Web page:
Long, Priscilla (2010). The Writer’s Portable Mentor: A Guide to Art, Craft, and the Writing Life. Seattle, WA: Wallingford Press, 349 pp.
My shelves are heavy with how-to-write books, some helpful, some inspirational, most inert. Priscilla Long’s book is different because it gets down to the nuts and bolts of writing, the brass tacks, the irreducible, atomic elements of the craft. You can read books all day on how to write scenes, develop character, and manage pacing, and those books are essential for beginners, but where writers often get bogged down is in neglect of, or ignorance of, the basics.
What are these basics? Chapter 2 is about using words better. It covers topics like Where to Find Good Words, collecting words, creating your own lexicon, sound effects, verb work. The exercises at the end of the chapter, like those in every chapter, are original, useful, and genuinely productive. For example, Take a page of a piece you’ve written. Circle all the verbs. Question each one. Change at least one. The result can be revelatory.
The chapter on observation is likewise an eye-opener, if only because it reminds the writer to rely on observation rather than abstraction. What is anger on someone’s face? Anyone can come up with a set of words, probably involving flushed cheeks, dilated pupils, flared nostrils; the usual stuff. Long encourages us to actually observe the face of someone who is angry. You’ll probably see few of the cliché pseudo-observations listed above, and you’ll have an original, compelling description based on what you do see. The same is true for observing gestures, voices, and colors. Simple advice, but stunning when you take it.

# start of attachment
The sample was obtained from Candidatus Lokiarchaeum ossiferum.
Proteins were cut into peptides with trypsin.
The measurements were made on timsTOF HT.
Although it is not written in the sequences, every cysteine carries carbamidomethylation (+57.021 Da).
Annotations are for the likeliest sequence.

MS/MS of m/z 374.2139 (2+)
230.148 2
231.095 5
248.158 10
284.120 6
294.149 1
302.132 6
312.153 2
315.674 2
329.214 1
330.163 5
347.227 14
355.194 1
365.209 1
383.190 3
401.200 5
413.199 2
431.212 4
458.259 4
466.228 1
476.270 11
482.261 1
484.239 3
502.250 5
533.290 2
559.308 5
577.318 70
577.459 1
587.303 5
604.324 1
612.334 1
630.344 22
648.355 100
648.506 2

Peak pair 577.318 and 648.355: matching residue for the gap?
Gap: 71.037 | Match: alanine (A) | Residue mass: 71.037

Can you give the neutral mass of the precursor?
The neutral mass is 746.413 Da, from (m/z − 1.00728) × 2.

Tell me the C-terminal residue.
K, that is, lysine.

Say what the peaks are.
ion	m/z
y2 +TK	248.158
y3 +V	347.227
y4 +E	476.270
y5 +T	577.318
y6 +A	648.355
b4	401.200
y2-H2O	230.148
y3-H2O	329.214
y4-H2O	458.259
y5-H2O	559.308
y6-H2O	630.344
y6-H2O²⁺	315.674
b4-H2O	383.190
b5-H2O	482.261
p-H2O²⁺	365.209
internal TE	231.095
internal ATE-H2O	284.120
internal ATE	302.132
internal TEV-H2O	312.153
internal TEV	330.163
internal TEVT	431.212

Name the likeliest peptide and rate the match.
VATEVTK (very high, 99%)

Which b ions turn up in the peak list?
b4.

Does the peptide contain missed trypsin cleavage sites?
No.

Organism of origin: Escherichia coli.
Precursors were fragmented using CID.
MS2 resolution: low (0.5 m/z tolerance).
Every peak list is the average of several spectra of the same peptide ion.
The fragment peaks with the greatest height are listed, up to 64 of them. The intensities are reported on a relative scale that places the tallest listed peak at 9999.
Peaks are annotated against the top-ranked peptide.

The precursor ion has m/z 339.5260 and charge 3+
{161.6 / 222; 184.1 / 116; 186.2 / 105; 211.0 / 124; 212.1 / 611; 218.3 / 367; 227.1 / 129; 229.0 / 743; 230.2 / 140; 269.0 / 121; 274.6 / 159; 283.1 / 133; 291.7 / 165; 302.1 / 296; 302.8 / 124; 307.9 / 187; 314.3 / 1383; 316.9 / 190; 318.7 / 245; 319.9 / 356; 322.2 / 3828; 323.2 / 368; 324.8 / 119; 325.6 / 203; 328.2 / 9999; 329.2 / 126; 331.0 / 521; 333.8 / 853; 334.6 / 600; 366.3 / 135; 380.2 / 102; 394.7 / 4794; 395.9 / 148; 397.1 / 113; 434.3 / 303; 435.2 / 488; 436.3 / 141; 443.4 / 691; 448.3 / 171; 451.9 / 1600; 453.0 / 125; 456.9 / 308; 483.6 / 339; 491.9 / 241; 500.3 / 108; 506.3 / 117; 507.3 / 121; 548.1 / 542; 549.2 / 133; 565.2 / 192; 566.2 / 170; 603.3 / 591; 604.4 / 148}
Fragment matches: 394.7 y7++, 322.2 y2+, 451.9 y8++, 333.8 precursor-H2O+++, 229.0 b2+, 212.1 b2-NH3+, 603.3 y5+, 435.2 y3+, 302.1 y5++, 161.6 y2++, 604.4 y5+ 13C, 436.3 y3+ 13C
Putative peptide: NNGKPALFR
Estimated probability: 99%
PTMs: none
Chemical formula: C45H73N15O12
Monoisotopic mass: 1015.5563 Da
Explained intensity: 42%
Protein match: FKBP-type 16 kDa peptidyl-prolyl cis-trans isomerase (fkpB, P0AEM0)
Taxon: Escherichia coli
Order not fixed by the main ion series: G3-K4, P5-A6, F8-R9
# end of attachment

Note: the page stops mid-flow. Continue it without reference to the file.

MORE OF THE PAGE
The longish middle section on “Finding a Structure” was a stretch of molasses for me. Granted, every work needs a structure. You can’t (or shouldn’t) just write into the void, without direction or form. But I thought Long’s overly-detailed, lengthy examples belabored the obvious, were uninteresting, and not well-written. In most cases, her explication of what the example was intended to illustrate amounted to little more than restating excerpts from that example, which explicates nothing. So the center of the book is weak and saggy, in my view.
However, the pace picks up strongly again toward the end with excellent chapters on grammar and punctuation; and these are not just lists of rules, but reminders of the possibilities. Many of us, without thinking about it, write in whatever syntax we’re familiar with. A wider syntactical scope can seriously enliven the writing.
There’s a tantalizing short chapter on metaphor and simile. It reviews basic definitions and provides examples, but it is tantalizing because it offers little analysis or advice. Aristotle said use of metaphor could not be taught, and maybe he was right. Long provides no exercises for this chapter.
The chapter on revision reframes what that task is. Instead of dreading the process, I now look forward to it with excitement. The chapter is a kind of summary of much of the previous material. The problem with revision is usually that you don’t know what to do about it. Sure, you can always find errors and improve your verb choices, but with Long’s checklist, you can visualize ramping the piece up to a whole new level of quality.
The final section, on how to get your work critiqued and ultimately published seems addressed to a beginning writer rather to the more experienced audience presumed so far. I can’t imagine anyone who has been writing for a while who doesn’t realize that you need to have readers who will give you feedback, and that you need to send your work out if you want to get it published. It’s a short, harmless chapter, but not a strong ending to an otherwise earth-moving book.